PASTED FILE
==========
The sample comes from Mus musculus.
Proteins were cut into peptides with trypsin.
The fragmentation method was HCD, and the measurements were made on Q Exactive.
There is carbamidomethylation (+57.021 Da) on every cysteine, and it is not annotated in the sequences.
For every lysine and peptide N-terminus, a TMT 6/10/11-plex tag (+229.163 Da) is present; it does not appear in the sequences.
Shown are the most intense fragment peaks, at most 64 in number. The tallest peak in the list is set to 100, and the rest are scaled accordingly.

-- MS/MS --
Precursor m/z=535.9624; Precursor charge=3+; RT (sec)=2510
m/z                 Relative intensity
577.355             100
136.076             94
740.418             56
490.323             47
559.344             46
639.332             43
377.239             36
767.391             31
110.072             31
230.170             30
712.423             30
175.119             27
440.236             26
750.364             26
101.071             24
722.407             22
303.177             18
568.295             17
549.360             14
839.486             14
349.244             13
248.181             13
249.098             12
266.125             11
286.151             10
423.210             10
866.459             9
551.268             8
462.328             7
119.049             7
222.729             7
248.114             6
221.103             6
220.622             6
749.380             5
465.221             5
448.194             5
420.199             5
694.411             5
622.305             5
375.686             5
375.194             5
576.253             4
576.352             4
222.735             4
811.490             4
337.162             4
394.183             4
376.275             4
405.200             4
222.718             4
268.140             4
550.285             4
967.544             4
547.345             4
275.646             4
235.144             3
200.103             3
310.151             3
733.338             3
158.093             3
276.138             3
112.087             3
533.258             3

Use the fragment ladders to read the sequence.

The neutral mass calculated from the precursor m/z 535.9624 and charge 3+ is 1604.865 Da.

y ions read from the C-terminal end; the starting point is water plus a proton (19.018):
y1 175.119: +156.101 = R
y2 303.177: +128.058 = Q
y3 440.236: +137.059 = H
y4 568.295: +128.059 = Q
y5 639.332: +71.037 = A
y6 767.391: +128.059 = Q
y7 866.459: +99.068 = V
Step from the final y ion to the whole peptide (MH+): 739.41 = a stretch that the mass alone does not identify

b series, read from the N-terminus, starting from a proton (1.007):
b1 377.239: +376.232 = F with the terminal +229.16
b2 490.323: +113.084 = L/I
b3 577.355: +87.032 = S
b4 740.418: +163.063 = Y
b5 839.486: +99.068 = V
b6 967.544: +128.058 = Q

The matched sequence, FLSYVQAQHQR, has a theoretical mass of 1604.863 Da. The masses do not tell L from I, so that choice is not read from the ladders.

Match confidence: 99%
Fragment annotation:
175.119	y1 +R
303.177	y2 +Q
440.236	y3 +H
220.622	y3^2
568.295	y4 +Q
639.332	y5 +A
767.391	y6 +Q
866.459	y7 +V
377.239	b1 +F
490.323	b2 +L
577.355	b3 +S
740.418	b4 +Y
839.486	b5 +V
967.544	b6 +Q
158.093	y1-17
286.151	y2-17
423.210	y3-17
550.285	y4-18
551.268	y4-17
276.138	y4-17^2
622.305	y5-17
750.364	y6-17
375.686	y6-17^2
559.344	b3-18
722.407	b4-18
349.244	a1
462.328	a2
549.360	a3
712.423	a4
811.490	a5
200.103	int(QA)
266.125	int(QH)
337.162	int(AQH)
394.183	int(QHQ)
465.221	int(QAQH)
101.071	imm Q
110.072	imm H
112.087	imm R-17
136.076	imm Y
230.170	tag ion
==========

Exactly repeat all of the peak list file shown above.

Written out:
The sample comes from Mus musculus.
Proteins were cut into peptides with trypsin.
The fragmentation method was HCD, and the measurements were made on Q Exactive.
There is carbamidomethylation (+57.021 Da) on every cysteine, and it is not annotated in the sequences.
For every lysine and peptide N-terminus, a TMT 6/10/11-plex tag (+229.163 Da) is present; it does not appear in the sequences.
Shown are the most intense fragment peaks, at most 64 in number. The tallest peak in the list is set to 100, and the rest are scaled accordingly.

-- MS/MS --
Precursor m/z=535.9624; Precursor charge=3+; RT (sec)=2510
m/z                 Relative intensity
577.355             100
136.076             94
740.418             56
490.323             47
559.344             46
639.332             43
377.239             36
767.391             31
110.072             31
230.170             30
712.423             30
175.119             27
440.236             26
750.364             26
101.071             24
722.407             22
303.177             18
568.295             17
549.360             14
839.486             14
349.244             13
248.181             13
249.098             12
266.125             11
286.151             10
423.210             10
866.459             9
551.268             8
462.328             7
119.049             7
222.729             7
248.114             6
221.103             6
220.622             6
749.380             5
465.221             5
448.194             5
420.199             5
694.411             5
622.305             5
375.686             5
375.194             5
576.253             4
576.352             4
222.735             4
811.490             4
337.162             4
394.183             4
376.275             4
405.200             4
222.718             4
268.140             4
550.285             4
967.544             4
547.345             4
275.646             4
235.144             3
200.103             3
310.151             3
733.338             3
158.093             3
276.138             3
112.087             3
533.258             3

Use the fragment ladders to read the sequence.

The neutral mass calculated from the precursor m/z 535.9624 and charge 3+ is 1604.865 Da.

y ions read from the C-terminal end; the starting point is water plus a proton (19.018):
y1 175.119: +156.101 = R
y2 303.177: +128.058 = Q
y3 440.236: +137.059 = H
y4 568.295: +128.059 = Q
y5 639.332: +71.037 = A
y6 767.391: +128.059 = Q
y7 866.459: +99.068 = V
Step from the final y ion to the whole peptide (MH+): 739.41 = a stretch that the mass alone does not identify

b series, read from the N-terminus, starting from a proton (1.007):
b1 377.239: +376.232 = F with the terminal +229.16
b2 490.323: +113.084 = L/I
b3 577.355: +87.032 = S
b4 740.418: +163.063 = Y
b5 839.486: +99.068 = V
b6 967.544: +128.058 = Q

The matched sequence, FLSYVQAQHQR, has a theoretical mass of 1604.863 Da. The masses do not tell L from I, so that choice is not read from the ladders.

Match confidence: 99%
Fragment annotation:
175.119	y1 +R
303.177	y2 +Q
440.236	y3 +H
220.622	y3^2
568.295	y4 +Q
639.332	y5 +A
767.391	y6 +Q
866.459	y7 +V
377.239	b1 +F
490.323	b2 +L
577.355	b3 +S
740.418	b4 +Y
839.486	b5 +V
967.544	b6 +Q
158.093	y1-17
286.151	y2-17
423.210	y3-17
550.285	y4-18
551.268	y4-17
276.138	y4-17^2
622.305	y5-17
750.364	y6-17
375.686	y6-17^2
559.344	b3-18
722.407	b4-18
349.244	a1
462.328	a2
549.360	a3
712.423	a4
811.490	a5
200.103	int(QA)
266.125	int(QH)
337.162	int(AQH)
394.183	int(QHQ)
465.221	int(QAQH)
101.071	imm Q
110.072	imm H
112.087	imm R-17
136.076	imm Y
230.170	tag ion